This season could be a make-or-break year for Kenneth Faried‘s future with the Denver Nuggets. The third-year power forward has plenty of competition this season after the Nuggets brought in Darrell Arthur and JJ Hickson this summer. With a new coach at the helm in Brian Shaw, all starting positions are up for grabs, which means that Faried will have to step up if he wants to keep his spot.
Faried is not a great defender in the post. He is best at getting blocks off the weak side and is a great rebounder, but as Nuggets fans remember from Marcus Camby‘s tenure in Denver, that does not make him a great defender. He also has a very limited offensive game, which puts him at a disadvantage in the halfcourt system that Shaw is implementing. His offensive repertoire is primarily dunks, most often off of fastbreak opportunities.
The previous chart demonstrates this point as 85.2%, or 587 out of 689 of the shots Faried took last season were at the basket, which is above the league average.
This second chart shows Faried’s hot zones as a player and as you can see, he makes slightly more than half of his shots at the rim, which is right at the league average. Faried does not possess a jump shot in his arsenal, which would make him more valuable in Shaw’s halfcourt offense. This makes him easier to defend in a halfcourt setting as opponents just need to draw him out of the paint.
“The Manimal” is a special player because of his energy, which can single-handedly change the flow of a game. Unfortunately, Faried has not shown the ability to bring that same energy when he has come off of the bench for the Nuggets. That inability to be productive off the bench could find Faried on his way out of Denver if he should lose his starting spot. Fans would miss Faried as he has become a fan-favorite due to his high-flying dunks and abundance of energy.
Another weakness of Faried’s game is his free throw shooting – he is a career .633 shooter from the charity stripe. This will make Shaw think twice about inserting Faried into the lineup late in close games as teams will implement the “Hack-a-Manimal strategy and this will obviously hurt the team. Faried’s main competition for the starting minutes is Hickson, who is only a slightly better free throw shooter at .672 for his career. The best free throw shooter at the power forward spot is Arthur at .737 lifetime, which could give him the edge in crunch time.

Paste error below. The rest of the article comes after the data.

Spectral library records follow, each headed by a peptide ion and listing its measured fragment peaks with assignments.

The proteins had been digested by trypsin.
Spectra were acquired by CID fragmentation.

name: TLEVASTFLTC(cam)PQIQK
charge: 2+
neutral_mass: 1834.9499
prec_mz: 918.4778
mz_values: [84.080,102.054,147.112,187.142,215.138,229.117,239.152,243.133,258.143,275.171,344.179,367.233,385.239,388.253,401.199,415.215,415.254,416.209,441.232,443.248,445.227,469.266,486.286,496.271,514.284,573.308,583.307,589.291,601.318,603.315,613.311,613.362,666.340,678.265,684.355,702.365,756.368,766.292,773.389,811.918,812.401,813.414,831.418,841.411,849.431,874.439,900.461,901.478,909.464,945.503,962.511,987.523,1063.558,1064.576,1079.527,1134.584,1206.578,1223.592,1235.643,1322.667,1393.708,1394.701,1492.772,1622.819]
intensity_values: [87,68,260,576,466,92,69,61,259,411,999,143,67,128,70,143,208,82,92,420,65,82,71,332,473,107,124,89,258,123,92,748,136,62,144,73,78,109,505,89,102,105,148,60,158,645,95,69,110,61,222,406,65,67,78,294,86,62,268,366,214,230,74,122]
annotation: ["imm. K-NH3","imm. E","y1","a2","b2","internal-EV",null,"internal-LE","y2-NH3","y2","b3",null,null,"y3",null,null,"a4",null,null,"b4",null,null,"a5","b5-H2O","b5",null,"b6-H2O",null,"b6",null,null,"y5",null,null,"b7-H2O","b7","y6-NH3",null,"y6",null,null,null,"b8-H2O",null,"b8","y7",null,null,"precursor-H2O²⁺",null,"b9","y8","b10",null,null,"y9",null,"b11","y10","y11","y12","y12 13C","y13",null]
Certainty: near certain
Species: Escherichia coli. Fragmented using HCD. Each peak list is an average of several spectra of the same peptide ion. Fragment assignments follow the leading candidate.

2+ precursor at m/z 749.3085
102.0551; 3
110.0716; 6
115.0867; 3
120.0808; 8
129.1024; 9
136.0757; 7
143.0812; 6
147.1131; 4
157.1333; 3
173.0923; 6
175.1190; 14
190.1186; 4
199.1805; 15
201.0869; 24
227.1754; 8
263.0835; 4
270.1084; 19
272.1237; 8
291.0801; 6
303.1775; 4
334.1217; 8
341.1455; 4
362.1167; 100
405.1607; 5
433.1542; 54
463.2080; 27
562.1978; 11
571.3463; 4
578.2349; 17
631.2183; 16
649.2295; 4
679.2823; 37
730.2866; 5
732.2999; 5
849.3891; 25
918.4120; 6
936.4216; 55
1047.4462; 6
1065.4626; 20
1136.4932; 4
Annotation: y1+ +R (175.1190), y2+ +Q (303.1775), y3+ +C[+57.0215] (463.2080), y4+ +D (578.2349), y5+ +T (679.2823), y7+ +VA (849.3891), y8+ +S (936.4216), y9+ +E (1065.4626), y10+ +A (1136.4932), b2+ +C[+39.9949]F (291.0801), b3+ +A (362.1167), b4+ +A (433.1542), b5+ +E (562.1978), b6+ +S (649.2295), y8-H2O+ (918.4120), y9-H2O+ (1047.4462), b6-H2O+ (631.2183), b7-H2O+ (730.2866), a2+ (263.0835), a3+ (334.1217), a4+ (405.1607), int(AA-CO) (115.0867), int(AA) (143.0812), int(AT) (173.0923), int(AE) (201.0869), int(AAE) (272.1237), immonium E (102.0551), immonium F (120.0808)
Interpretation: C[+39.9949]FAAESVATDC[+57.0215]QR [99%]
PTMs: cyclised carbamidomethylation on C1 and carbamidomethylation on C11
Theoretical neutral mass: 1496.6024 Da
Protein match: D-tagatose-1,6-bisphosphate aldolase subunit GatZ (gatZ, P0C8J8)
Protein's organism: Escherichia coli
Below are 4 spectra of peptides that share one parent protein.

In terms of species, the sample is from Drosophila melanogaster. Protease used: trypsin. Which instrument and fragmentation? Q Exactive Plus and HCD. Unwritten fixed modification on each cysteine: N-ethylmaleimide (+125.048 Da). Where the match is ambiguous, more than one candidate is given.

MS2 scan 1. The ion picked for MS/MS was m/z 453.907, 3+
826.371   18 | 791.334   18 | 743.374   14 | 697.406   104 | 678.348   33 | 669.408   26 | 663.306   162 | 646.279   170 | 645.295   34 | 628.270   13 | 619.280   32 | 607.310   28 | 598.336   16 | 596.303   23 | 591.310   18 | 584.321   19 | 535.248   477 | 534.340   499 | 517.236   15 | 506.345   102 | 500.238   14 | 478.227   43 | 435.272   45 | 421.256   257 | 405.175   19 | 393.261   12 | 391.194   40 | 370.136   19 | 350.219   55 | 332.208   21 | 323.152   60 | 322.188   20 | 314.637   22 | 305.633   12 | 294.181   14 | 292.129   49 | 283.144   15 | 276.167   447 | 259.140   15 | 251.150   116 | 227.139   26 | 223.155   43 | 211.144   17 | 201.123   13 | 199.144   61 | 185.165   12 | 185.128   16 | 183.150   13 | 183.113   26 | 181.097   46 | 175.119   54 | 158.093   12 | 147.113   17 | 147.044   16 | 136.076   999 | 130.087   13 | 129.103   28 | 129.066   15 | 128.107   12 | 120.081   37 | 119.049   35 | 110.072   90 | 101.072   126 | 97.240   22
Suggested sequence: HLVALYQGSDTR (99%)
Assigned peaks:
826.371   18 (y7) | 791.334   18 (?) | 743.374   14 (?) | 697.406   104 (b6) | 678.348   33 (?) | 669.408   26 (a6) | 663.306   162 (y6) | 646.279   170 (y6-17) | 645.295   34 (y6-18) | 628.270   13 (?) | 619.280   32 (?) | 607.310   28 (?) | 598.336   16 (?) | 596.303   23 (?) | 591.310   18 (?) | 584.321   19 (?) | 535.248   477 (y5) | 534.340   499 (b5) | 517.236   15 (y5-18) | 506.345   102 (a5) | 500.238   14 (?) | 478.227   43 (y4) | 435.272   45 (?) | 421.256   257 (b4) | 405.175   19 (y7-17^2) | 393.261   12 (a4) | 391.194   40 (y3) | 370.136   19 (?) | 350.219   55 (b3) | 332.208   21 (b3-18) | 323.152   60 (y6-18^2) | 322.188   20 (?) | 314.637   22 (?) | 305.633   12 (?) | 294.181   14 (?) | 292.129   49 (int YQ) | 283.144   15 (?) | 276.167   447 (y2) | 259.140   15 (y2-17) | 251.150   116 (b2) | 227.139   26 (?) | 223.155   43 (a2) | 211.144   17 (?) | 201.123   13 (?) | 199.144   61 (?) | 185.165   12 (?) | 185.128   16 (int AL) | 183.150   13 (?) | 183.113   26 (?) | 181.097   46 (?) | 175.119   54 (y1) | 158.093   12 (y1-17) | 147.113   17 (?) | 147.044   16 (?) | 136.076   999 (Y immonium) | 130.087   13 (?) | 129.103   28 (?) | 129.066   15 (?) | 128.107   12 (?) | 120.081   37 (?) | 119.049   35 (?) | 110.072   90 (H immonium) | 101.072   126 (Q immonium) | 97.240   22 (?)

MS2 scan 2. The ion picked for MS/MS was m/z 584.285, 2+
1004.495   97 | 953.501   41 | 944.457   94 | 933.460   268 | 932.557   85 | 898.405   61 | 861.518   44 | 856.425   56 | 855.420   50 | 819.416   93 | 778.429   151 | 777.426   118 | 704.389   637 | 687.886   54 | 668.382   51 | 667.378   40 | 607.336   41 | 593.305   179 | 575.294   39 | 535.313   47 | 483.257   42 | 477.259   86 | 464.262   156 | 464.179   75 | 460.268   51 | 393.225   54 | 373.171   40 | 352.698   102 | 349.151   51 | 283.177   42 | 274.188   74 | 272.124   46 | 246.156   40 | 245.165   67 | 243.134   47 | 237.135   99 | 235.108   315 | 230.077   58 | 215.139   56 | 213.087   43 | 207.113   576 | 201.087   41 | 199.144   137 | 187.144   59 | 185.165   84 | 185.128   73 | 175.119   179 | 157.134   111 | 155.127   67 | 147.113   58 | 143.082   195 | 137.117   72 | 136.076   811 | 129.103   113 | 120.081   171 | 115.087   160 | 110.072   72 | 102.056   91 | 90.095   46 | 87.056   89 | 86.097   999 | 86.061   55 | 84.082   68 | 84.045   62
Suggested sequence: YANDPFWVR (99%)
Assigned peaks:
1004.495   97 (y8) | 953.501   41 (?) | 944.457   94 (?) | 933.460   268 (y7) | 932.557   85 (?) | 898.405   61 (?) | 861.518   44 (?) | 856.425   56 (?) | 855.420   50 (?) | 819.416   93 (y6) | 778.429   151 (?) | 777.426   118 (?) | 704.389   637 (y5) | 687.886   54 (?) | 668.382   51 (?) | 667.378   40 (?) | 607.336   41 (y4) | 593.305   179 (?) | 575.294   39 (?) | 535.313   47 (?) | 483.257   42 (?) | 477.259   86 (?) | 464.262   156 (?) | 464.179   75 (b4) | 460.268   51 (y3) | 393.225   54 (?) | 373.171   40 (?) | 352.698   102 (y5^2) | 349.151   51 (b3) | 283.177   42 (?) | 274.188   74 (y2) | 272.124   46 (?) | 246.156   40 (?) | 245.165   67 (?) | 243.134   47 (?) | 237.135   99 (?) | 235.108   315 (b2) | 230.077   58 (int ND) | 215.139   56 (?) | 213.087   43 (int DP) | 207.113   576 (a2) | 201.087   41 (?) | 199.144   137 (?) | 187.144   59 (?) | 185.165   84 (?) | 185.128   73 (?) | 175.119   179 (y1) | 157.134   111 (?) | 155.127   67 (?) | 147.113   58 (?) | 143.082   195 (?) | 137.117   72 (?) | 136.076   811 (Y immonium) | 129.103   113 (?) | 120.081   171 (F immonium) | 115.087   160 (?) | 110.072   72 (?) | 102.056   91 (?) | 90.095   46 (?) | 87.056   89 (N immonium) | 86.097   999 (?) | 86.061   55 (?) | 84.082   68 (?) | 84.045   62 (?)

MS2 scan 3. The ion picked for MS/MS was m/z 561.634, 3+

Although he is a fan-favorite, it should not come as a surprise if Faried is moved before the trade deadline. This especially holds true if Hickson wins the starting job and if Faried struggles in a reserve role. Hickson and Arthur also hold size advantages over Faried as they are 6’9. Faried is only 6’6 without shoes, which makes him the size of a typical NBA shooting guard. Most NBA power forwards are between 6’9 and 6’11 which explains some of his defensive deficiencies. A Faried deal is also very likely since he will be seeking a big money contract extension in the near future.
In addition to the position battles, players are also essentially battling to stay on this team as Shaw told Chris Dempsey of the Denver Post:
“(Nuggets GM) Tim (Connelly) and I are in the same situation, where we weren’t here before,” Shaw said. “In that regard, we don’t have any allegiance really to anybody on this team. So it’s an audition. It’s open competition. There’s competition at every position on the team. That’s a tough conversation to have when it comes time to have it. This training camp will determine a lot of that.”
Whatever happens this season for the Nuggets, one thing that is for sure is that Faried is at a crossroads in his tenure with Denver. The Nuggets need a stretch four that can knock down jumpers and keep the defense honest in order to succeed in Shaw’s offense.